I'm going home on Saturday morning for five weeks, which I'm extremely excited about. I'm not looking forward to being in transit for over two days... but that is beside the point (for today).
From next week, the blog is going to have a voyages out of America theme for a bit. I think it is going to be fun, a new lens from which to view this foreign adventure I'm on (that soon I guess I'll have to start referring to as just my life).
When I think about going home I get slightly mushy. I am excited about seeing my family and friends. I'm maybe most thrilled about getting to play with my two young nephews and my niece, for whom it seems I only want to buy presents and smother in hugs.
It is going to be Christmas. There will be festive cheer. There'll no doubt be trips to good cafes, and beaches, and walks among assorted pleasant scenery.
I predict that I will be infected with a searing good will, spurred by reuniting with loved ones that will seep outwards and end up with me pontificating on the joys of New Zealand life.
So in light of this, I decided today to take an adversarial approach to these favourable feelings toward my home country. As a precursor to getting all warm and fuzzy in the coming weeks, I wanted to take a shot at running in the opposite direction and answer the following question:
What don't I miss about New Zealand?
New Zealand is much less fractured culturally than America. Our culture is defined and replayed down only a few avenues: we have only five major television networks, two national newspapers, and two television news broadcasts.
It leads to a lot of lowest common denominator programming. When I was in New Zealand in May, a visit by Katy Perry made the front page of the newspaper two days in a row. It can leave you with no place to hide from the viewing tastes of your fellow countrymen and women.
Who hasn't at one point or another stared in horror at the composition of the 10 most viewed articles on Stuff?
Maybe I have a heart of coal, but I didn't coo at the story of the seal pup that walked into a Tauranga home and put his feet up. It got brought to my attention today, sent to me on Facebook with a note saying, "why is your country so awesome?"
I cringed more than a little.
For a county of four and a bit million, we have more than our share of heartwarming animal stories. The last time New Zealand made a cultural imprint in America was at the end of August, with Happy Feet the lost penguin. And these are two big stories that follow lifetime's worth of heart-warming cat and dog stories.
It comes from the top down. We have a prime minister who enjoys publicly staged barbecues in the company of princes, and talking about how Elizabeth Hurley is "hot".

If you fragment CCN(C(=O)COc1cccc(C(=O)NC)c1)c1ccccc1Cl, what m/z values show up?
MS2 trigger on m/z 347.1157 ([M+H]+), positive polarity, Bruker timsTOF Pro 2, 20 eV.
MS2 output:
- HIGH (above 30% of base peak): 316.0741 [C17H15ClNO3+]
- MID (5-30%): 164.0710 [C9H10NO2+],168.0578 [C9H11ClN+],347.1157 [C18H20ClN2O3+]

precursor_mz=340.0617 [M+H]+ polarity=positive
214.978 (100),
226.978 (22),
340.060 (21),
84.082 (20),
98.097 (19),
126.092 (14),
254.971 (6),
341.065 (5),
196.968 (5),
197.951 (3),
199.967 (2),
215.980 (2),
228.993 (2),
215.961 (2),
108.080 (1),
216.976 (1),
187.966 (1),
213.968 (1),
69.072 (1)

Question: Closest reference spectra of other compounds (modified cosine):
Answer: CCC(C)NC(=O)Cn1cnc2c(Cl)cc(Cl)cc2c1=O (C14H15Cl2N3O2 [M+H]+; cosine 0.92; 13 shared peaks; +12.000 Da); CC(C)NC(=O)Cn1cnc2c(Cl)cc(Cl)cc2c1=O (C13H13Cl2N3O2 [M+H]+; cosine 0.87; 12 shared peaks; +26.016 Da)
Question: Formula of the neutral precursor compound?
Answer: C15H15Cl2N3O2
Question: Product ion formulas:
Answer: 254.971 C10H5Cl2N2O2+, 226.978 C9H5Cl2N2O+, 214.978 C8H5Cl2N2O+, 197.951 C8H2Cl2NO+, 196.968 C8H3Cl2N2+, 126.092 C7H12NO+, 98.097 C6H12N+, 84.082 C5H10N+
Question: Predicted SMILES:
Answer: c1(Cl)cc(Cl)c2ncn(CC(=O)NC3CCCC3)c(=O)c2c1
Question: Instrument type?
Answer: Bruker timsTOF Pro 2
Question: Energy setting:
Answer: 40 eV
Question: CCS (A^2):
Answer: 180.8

Living in a bigger city and having less personal history in it has eradicated from my life street-side run-ins with old faces from the past. I love it.
Because, what proportion of this conversation do you actually enjoy? The stop-and-chat is rote. You disrupt your own movement about town to have a stilted back and forth with an old comrade, each sharing your own piece of what you've been up to, before awkwardly trying to free yourself and go. It is fraught with indecision and you never quite know how to remove yourself. Do you hint at making plans you'll never keep, or just leave it to the night?
Lack of perspective
We never put Flight of the Conchords on television until HBO did, and now Brett McKenzie and Jemaine Clement are two national heroes. We bemoan American socialites for their empty fame, but we create our own pointless celebrities all the time, like a Nicky Watson or a Sally Ridge, and shower them with attention at the expense of many who could use and deserve it. We've been known to denigrate ourselves for being close to a Third World country. We push for, but recoil from, success.
Meathead radio hosts
I don't drive that much in Boston, so this is one aspect of American life I'm insulated from. But if I never hear the collected babble of Jay Jay, Mike and Dom for the rest of my entire life (or Fletch and Vaughan, or ZM's Polly and Grant, or any of those gravel-voiced Rock announcers) it still won't be long enough for me to forget how much I detest them.
I haven't hit this note for a while, but I really don't miss it. I was out in the weekend and I'm pretty sure that I was the loudest, most boorish person on the street. I like it that way.
There are things Boston offers which New Zealand doesn't have, like more concerts and independent bookstores. But these are pluses for Boston, not minuses for New Zealand.
This list was hard to make. I noticed while composing it that I only went to cultural habits and matters of our national psyche. The cities? The geography? I couldn't think of a negative.
So what do you miss least? Or if you're still in New Zealand, what would you most like to escape?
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